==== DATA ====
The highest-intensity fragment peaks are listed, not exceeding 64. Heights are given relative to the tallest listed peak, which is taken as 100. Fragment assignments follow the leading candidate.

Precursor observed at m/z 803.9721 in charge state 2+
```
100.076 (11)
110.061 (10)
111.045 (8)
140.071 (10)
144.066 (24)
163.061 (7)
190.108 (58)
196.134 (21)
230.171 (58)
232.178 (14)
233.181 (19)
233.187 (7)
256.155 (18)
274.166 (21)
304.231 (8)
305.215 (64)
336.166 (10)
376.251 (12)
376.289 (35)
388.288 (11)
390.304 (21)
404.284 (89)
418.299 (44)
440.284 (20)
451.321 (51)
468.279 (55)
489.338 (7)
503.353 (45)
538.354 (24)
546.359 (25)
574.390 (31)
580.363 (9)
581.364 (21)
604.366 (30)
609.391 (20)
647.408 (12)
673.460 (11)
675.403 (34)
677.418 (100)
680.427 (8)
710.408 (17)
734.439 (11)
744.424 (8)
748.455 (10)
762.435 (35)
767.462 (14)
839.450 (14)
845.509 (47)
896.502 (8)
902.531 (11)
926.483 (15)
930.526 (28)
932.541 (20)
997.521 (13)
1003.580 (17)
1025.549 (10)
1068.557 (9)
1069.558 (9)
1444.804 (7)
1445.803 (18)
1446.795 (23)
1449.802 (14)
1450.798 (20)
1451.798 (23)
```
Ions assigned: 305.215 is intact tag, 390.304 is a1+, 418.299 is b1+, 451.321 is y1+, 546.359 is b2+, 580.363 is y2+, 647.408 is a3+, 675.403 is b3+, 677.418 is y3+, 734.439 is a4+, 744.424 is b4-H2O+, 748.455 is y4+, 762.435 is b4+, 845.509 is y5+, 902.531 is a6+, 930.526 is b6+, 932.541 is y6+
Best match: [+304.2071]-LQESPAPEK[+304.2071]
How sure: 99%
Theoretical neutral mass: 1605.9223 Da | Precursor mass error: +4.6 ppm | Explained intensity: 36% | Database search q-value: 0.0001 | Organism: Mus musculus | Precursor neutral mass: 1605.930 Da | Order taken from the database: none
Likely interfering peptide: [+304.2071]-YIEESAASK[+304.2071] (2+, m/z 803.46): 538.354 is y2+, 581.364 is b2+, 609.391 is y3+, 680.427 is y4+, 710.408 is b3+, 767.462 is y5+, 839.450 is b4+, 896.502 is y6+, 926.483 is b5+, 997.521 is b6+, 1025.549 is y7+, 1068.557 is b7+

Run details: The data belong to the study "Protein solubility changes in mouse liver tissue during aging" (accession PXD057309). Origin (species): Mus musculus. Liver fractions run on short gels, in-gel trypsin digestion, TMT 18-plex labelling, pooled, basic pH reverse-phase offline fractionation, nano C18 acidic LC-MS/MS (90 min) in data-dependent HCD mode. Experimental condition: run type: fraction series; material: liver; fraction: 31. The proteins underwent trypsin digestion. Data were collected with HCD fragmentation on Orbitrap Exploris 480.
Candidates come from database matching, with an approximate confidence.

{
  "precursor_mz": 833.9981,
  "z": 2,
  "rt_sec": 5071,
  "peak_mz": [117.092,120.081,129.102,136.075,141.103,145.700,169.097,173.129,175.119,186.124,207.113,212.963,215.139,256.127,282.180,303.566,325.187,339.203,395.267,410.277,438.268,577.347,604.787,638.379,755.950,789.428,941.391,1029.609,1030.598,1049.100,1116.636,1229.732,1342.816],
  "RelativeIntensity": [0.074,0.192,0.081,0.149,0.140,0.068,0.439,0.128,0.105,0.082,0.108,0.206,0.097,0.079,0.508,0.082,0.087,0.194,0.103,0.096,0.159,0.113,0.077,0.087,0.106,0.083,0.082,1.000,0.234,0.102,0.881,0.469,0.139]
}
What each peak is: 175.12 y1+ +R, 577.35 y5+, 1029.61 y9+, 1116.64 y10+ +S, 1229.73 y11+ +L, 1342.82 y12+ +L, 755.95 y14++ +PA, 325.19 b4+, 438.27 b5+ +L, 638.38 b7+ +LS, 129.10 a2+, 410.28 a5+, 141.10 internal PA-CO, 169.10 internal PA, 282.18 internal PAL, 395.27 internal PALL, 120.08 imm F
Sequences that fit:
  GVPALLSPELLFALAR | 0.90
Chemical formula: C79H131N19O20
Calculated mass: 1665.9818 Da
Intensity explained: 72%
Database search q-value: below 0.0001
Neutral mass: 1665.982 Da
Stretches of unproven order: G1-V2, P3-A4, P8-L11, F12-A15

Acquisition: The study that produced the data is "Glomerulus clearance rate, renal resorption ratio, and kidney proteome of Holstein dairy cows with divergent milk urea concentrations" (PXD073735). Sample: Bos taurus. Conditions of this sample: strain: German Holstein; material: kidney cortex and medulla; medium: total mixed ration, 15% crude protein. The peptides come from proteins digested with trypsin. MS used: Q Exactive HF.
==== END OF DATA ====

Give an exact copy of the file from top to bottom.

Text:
The highest-intensity fragment peaks are listed, not exceeding 64. Heights are given relative to the tallest listed peak, which is taken as 100. Fragment assignments follow the leading candidate.

Precursor observed at m/z 803.9721 in charge state 2+
```
100.076 (11)
110.061 (10)
111.045 (8)
140.071 (10)
144.066 (24)
163.061 (7)
190.108 (58)
196.134 (21)
230.171 (58)
232.178 (14)
233.181 (19)
233.187 (7)
256.155 (18)
274.166 (21)
304.231 (8)
305.215 (64)
336.166 (10)
376.251 (12)
376.289 (35)
388.288 (11)
390.304 (21)
404.284 (89)
418.299 (44)
440.284 (20)
451.321 (51)
468.279 (55)
489.338 (7)
503.353 (45)
538.354 (24)
546.359 (25)
574.390 (31)
580.363 (9)
581.364 (21)
604.366 (30)
609.391 (20)
647.408 (12)
673.460 (11)
675.403 (34)
677.418 (100)
680.427 (8)
710.408 (17)
734.439 (11)
744.424 (8)
748.455 (10)
762.435 (35)
767.462 (14)
839.450 (14)
845.509 (47)
896.502 (8)
902.531 (11)
926.483 (15)
930.526 (28)
932.541 (20)
997.521 (13)
1003.580 (17)
1025.549 (10)
1068.557 (9)
1069.558 (9)
1444.804 (7)
1445.803 (18)
1446.795 (23)
1449.802 (14)
1450.798 (20)
1451.798 (23)
```
Ions assigned: 305.215 is intact tag, 390.304 is a1+, 418.299 is b1+, 451.321 is y1+, 546.359 is b2+, 580.363 is y2+, 647.408 is a3+, 675.403 is b3+, 677.418 is y3+, 734.439 is a4+, 744.424 is b4-H2O+, 748.455 is y4+, 762.435 is b4+, 845.509 is y5+, 902.531 is a6+, 930.526 is b6+, 932.541 is y6+
Best match: [+304.2071]-LQESPAPEK[+304.2071]
How sure: 99%
Theoretical neutral mass: 1605.9223 Da | Precursor mass error: +4.6 ppm | Explained intensity: 36% | Database search q-value: 0.0001 | Organism: Mus musculus | Precursor neutral mass: 1605.930 Da | Order taken from the database: none
Likely interfering peptide: [+304.2071]-YIEESAASK[+304.2071] (2+, m/z 803.46): 538.354 is y2+, 581.364 is b2+, 609.391 is y3+, 680.427 is y4+, 710.408 is b3+, 767.462 is y5+, 839.450 is b4+, 896.502 is y6+, 926.483 is b5+, 997.521 is b6+, 1025.549 is y7+, 1068.557 is b7+

Run details: The data belong to the study "Protein solubility changes in mouse liver tissue during aging" (accession PXD057309). Origin (species): Mus musculus. Liver fractions run on short gels, in-gel trypsin digestion, TMT 18-plex labelling, pooled, basic pH reverse-phase offline fractionation, nano C18 acidic LC-MS/MS (90 min) in data-dependent HCD mode. Experimental condition: run type: fraction series; material: liver; fraction: 31. The proteins underwent trypsin digestion. Data were collected with HCD fragmentation on Orbitrap Exploris 480.
Candidates come from database matching, with an approximate confidence.

{
  "precursor_mz": 833.9981,
  "z": 2,
  "rt_sec": 5071,
  "peak_mz": [117.092,120.081,129.102,136.075,141.103,145.700,169.097,173.129,175.119,186.124,207.113,212.963,215.139,256.127,282.180,303.566,325.187,339.203,395.267,410.277,438.268,577.347,604.787,638.379,755.950,789.428,941.391,1029.609,1030.598,1049.100,1116.636,1229.732,1342.816],
  "RelativeIntensity": [0.074,0.192,0.081,0.149,0.140,0.068,0.439,0.128,0.105,0.082,0.108,0.206,0.097,0.079,0.508,0.082,0.087,0.194,0.103,0.096,0.159,0.113,0.077,0.087,0.106,0.083,0.082,1.000,0.234,0.102,0.881,0.469,0.139]
}
What each peak is: 175.12 y1+ +R, 577.35 y5+, 1029.61 y9+, 1116.64 y10+ +S, 1229.73 y11+ +L, 1342.82 y12+ +L, 755.95 y14++ +PA, 325.19 b4+, 438.27 b5+ +L, 638.38 b7+ +LS, 129.10 a2+, 410.28 a5+, 141.10 internal PA-CO, 169.10 internal PA, 282.18 internal PAL, 395.27 internal PALL, 120.08 imm F
Sequences that fit:
  GVPALLSPELLFALAR | 0.90
Chemical formula: C79H131N19O20
Calculated mass: 1665.9818 Da
Intensity explained: 72%
Database search q-value: below 0.0001
Neutral mass: 1665.982 Da
Stretches of unproven order: G1-V2, P3-A4, P8-L11, F12-A15

Acquisition: The study that produced the data is "Glomerulus clearance rate, renal resorption ratio, and kidney proteome of Holstein dairy cows with divergent milk urea concentrations" (PXD073735). Sample: Bos taurus. Conditions of this sample: strain: German Holstein; material: kidney cortex and medulla; medium: total mixed ration, 15% crude protein. The peptides come from proteins digested with trypsin. MS used: Q Exactive HF.